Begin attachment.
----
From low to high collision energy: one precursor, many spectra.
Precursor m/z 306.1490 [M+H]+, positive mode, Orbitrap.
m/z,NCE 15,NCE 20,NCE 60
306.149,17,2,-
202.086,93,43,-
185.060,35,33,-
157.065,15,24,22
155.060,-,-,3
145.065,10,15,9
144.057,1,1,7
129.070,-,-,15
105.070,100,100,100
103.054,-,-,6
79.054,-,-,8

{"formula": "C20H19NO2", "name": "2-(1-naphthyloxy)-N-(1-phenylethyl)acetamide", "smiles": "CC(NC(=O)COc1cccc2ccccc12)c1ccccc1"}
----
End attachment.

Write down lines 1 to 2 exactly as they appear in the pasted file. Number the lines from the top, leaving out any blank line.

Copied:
From low to high collision energy: one precursor, many spectra.
Precursor m/z 306.1490 [M+H]+, positive mode, Orbitrap.